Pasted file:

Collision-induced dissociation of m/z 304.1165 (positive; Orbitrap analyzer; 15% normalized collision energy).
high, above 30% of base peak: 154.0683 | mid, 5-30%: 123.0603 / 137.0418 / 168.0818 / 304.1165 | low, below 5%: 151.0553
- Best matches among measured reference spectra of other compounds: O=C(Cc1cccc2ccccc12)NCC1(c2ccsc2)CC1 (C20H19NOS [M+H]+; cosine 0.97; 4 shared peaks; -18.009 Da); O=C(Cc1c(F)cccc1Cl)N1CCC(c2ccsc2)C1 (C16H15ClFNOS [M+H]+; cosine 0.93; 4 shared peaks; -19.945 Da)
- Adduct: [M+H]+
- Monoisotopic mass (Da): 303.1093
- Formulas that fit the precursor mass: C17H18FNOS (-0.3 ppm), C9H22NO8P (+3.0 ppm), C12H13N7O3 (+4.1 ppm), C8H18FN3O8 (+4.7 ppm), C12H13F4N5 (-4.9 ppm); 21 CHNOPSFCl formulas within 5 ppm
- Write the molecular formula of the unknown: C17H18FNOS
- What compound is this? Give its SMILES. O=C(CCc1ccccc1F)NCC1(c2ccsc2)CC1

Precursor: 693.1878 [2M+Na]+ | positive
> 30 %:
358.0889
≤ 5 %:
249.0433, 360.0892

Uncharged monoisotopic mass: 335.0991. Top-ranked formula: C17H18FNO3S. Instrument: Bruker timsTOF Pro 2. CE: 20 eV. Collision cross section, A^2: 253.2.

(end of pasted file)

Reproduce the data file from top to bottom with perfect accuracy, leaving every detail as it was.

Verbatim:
Collision-induced dissociation of m/z 304.1165 (positive; Orbitrap analyzer; 15% normalized collision energy).
high, above 30% of base peak: 154.0683 | mid, 5-30%: 123.0603 / 137.0418 / 168.0818 / 304.1165 | low, below 5%: 151.0553
- Best matches among measured reference spectra of other compounds: O=C(Cc1cccc2ccccc12)NCC1(c2ccsc2)CC1 (C20H19NOS [M+H]+; cosine 0.97; 4 shared peaks; -18.009 Da); O=C(Cc1c(F)cccc1Cl)N1CCC(c2ccsc2)C1 (C16H15ClFNOS [M+H]+; cosine 0.93; 4 shared peaks; -19.945 Da)
- Adduct: [M+H]+
- Monoisotopic mass (Da): 303.1093
- Formulas that fit the precursor mass: C17H18FNOS (-0.3 ppm), C9H22NO8P (+3.0 ppm), C12H13N7O3 (+4.1 ppm), C8H18FN3O8 (+4.7 ppm), C12H13F4N5 (-4.9 ppm); 21 CHNOPSFCl formulas within 5 ppm
- Write the molecular formula of the unknown: C17H18FNOS
- What compound is this? Give its SMILES. O=C(CCc1ccccc1F)NCC1(c2ccsc2)CC1

Precursor: 693.1878 [2M+Na]+ | positive
> 30 %:
358.0889
≤ 5 %:
249.0433, 360.0892

Uncharged monoisotopic mass: 335.0991. Top-ranked formula: C17H18FNO3S. Instrument: Bruker timsTOF Pro 2. CE: 20 eV. Collision cross section, A^2: 253.2.